Leave Me Alone
(by Dr. Albert Lim - published in The Star, August 2007)
The unmarried Malaysian Chinese woman in her late 20s gets a supposedly friendly jibe during the Chinese New Year festivities. "When will you be dishing out ang pows instead of receiving them?" (It is a Chinese custom that married women give out ang pows and unmarried ones receive them).
It gets more tiresome and strident every year as she continues to stay single through her thirties. To some women, this is light, friendly banter. To others, it is annoying and intrusive. Our love lives (and by extension our sexual orientation) should be a very private matter if we so wish it.
"How much do you earn?" is often asked thoughtlessly in conversation. In some quarters, it can be construed as the height of rudeness. On the other hand, there are those who freely tell you how much money they make.
This brings me to the third sanctuary in our lives where we have the right of being the ultimate gatekeeper. When we are unfortunate enough to suffer a major illness - heart attack, AIDS, stroke, Parkinson's disease, insulin-dependent diabetes mellitus, cancer - it is really up to us to talk about it or to keep it totally under wraps. We should tread carefully and respect the wishes of the patient if she does not want to share her misfortune. It does not matter what her reasons are.
An Englishman, resident in Malaysia for years, was diagnosed to have cancer of the tongue. He returned to England for treatment, which comprised surgery, chemotherapy and radiotherapy.
He e-mailed his friends and relatives in Malaysia often to keep them informed of the progress of his illness and the treatment he was undergoing. Pictures of his face, which was distorted as a result of treatment, were for all to view. Telling his friends about his illness was his choice and perhaps his way of coping.
Another equally acceptable way of coping with cancer is to keep the pain and suffering a private matter. Cancer can be disfiguring and humiliating. If a cancer patient does not want to tell you about her stomas (bags of urine and faeces that hang externally on her torso), so be it. Just put yourself in her place. I can think of many other reasons why a cancer patient may not want to breathe a word of her disease.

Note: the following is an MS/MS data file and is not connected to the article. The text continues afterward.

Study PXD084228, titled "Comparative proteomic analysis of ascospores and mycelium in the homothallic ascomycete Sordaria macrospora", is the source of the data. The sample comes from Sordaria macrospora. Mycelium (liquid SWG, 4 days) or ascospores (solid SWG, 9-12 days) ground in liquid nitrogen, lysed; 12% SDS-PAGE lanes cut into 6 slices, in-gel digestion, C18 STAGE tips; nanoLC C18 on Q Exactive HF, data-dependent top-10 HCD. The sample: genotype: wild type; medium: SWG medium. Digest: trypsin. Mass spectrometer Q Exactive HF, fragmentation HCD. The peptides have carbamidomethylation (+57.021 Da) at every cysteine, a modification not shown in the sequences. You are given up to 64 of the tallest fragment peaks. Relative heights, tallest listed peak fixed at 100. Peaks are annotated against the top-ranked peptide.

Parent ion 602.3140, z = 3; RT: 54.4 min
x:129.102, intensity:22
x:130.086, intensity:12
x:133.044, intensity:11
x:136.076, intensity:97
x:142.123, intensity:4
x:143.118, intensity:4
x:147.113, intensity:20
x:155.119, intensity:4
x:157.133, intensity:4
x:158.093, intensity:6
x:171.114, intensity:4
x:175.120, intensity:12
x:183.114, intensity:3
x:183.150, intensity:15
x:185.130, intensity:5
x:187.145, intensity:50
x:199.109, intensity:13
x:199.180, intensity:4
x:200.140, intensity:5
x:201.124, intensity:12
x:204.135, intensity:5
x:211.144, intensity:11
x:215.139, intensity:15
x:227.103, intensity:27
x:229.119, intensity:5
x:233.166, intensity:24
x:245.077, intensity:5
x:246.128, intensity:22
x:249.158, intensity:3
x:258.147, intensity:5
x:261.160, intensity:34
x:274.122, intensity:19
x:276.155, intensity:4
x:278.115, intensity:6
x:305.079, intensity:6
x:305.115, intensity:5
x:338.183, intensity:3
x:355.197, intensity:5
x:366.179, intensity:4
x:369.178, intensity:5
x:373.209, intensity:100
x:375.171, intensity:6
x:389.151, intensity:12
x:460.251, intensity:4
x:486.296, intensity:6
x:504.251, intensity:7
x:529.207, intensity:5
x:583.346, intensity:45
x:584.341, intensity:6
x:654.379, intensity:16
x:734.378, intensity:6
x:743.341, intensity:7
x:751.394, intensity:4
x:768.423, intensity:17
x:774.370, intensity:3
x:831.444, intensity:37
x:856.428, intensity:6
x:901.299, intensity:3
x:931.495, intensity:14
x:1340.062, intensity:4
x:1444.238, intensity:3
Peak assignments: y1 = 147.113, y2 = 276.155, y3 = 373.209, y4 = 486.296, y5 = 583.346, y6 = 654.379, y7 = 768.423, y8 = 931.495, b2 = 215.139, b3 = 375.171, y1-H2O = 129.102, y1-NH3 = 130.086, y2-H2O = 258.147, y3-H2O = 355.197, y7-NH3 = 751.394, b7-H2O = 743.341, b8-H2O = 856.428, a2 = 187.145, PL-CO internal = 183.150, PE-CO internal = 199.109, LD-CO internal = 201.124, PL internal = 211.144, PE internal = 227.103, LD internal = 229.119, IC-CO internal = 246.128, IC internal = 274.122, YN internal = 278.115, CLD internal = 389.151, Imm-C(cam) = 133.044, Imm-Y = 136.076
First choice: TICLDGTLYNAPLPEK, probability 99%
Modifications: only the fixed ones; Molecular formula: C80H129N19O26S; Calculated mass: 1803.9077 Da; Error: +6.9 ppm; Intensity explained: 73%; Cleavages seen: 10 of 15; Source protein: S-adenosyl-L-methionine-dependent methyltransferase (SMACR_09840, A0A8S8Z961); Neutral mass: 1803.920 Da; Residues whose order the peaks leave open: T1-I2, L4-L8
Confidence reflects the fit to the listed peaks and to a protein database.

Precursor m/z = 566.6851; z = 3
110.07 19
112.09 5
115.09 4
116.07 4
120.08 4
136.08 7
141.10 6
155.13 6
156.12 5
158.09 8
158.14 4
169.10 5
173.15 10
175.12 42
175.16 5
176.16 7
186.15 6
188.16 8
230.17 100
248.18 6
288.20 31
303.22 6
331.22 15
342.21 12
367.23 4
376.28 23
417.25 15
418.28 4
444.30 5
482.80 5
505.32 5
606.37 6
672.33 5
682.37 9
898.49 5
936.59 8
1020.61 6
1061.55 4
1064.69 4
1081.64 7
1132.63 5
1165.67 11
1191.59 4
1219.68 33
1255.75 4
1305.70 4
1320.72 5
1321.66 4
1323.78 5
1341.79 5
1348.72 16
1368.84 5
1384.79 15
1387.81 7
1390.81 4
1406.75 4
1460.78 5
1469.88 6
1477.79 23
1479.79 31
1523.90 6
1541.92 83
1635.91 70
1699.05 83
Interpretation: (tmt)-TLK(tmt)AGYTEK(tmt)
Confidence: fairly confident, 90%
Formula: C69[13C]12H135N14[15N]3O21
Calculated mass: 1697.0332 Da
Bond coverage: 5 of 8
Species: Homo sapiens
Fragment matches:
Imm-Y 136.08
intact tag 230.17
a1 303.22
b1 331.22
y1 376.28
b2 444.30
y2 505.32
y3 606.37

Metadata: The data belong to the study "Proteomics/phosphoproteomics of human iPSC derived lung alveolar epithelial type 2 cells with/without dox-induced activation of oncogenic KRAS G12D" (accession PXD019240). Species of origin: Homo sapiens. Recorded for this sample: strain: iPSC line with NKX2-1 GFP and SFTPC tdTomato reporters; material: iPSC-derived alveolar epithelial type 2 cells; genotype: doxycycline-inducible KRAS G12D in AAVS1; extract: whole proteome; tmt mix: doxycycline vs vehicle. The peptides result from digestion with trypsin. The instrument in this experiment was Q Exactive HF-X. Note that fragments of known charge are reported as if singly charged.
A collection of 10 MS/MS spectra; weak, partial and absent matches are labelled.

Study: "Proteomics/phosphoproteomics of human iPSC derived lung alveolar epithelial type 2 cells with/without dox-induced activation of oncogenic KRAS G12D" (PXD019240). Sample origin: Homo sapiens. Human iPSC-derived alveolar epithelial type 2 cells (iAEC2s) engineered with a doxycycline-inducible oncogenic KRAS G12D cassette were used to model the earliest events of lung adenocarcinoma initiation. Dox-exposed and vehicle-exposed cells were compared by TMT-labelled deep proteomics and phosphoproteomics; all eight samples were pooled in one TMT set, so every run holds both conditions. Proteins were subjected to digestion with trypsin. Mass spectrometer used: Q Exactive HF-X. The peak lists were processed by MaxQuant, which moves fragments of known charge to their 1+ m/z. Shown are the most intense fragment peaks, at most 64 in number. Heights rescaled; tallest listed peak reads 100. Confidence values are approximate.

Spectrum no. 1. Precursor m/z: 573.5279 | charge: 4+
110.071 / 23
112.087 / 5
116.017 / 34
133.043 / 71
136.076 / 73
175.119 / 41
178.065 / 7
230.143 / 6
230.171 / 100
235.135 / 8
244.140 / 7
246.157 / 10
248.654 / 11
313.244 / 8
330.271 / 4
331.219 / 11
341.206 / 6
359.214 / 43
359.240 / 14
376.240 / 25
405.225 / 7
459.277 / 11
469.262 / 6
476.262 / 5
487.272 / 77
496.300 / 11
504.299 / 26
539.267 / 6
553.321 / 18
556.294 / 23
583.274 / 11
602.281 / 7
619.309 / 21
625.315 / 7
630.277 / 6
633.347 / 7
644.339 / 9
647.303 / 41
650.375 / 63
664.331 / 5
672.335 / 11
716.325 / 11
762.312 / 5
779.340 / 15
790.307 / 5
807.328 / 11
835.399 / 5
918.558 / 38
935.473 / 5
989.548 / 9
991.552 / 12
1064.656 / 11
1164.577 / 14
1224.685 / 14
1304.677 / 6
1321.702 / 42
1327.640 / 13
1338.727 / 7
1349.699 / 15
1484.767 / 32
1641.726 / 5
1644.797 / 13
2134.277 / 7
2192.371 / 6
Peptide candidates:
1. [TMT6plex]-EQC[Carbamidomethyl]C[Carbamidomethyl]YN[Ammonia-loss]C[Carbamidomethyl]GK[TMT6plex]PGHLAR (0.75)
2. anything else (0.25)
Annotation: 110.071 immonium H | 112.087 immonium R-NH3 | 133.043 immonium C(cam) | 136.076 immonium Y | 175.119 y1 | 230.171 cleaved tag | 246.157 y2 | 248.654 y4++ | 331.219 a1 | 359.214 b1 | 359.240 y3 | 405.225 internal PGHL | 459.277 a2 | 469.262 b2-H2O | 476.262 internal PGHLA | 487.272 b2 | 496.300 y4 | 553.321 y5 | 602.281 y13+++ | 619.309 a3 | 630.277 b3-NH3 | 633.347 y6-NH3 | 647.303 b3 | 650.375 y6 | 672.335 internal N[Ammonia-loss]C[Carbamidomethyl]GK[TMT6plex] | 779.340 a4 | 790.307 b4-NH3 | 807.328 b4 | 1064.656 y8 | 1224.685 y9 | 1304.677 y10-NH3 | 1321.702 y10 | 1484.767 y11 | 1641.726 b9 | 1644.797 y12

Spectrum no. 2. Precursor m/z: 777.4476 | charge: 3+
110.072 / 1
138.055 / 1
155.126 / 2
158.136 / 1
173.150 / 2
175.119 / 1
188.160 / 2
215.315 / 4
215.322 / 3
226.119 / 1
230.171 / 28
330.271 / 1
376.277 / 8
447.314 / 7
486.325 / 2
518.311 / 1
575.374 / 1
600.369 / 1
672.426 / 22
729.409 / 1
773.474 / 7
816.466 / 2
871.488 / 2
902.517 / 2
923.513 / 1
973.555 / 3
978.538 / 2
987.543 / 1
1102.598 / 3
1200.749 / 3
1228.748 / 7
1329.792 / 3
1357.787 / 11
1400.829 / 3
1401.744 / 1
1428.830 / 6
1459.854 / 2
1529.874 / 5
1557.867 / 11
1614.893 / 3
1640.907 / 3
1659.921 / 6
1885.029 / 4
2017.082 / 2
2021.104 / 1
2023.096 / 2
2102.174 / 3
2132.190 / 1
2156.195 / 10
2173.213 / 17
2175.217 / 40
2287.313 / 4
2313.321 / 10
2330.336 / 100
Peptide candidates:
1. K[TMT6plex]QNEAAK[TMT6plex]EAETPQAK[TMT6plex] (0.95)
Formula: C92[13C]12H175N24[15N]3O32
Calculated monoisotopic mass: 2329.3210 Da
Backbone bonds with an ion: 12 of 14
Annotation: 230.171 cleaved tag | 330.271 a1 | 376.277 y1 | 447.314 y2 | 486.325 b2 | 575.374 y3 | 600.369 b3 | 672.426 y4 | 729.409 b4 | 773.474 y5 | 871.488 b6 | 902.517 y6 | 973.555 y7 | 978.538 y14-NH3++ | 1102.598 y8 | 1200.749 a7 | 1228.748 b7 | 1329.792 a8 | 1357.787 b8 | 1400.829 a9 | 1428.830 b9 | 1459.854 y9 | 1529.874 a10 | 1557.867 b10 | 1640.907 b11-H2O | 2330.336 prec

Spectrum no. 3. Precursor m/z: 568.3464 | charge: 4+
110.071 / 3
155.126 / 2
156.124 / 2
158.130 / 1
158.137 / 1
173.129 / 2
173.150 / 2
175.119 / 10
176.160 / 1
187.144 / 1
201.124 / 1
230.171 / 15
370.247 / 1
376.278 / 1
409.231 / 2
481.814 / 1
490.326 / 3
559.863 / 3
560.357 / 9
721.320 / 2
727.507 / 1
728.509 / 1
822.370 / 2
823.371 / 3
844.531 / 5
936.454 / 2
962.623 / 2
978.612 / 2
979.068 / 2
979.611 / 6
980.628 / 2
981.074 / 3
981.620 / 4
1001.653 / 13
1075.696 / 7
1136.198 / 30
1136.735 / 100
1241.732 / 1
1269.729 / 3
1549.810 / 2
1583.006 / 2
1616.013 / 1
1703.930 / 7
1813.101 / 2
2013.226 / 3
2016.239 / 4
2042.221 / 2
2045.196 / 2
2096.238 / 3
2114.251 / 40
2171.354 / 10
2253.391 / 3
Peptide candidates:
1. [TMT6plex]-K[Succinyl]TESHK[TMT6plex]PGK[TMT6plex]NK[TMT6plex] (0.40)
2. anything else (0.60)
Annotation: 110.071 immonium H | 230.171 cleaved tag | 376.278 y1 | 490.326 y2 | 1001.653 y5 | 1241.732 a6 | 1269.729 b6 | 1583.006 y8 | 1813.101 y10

The telling and retelling and retelling ad nauseam of a sad tale can be a very soul-destroying experience. Unless we are in that most unenviable position, we won't know how so.
Death, for some, is a total obliteration of all that life is. How can she be expected to easily speak of something which may lead to an early end of everything as she knows it? Allow her time and space to work through her existential issues.
Unsolicited advice comes gushing in when someone is diagnosed to have cancer. The motives are many and range from the purely altruistic to the banally materialistic like trying to sell health foods and alternative therapies.
To talk to a cancer patient is not as easy as one thinks. Counselling is a highly professional matter. When in doubt, it is best to say less or nothing at all.
I had a young woman with advanced cancer who asked me point-blank, "Doc, how long will I live?" Her husband, mother and sister were with her. Something told me she was a thinking, individualistic person with a mind and a will of her own. I sensed that she was not quite ready to share with them what I had to tell her. I then asked her if she would like me to talk about this delicate matter with her loved ones around. She politely, but unhesitatingly, replied "No".
Sex, money and illness are as public or as private as you want to make it. It is all about respect for yourself and respect for others. We cannot make demands on others to disclose their illness and we cannot and should not analyse their motives for keeping it to themselves.
What is it that we should regard as private to an individual? The very essence of the word begs the only possible answer: whatever she wants it to be.
"We are put on this earth not to see through each other but to see each other through." - Anon.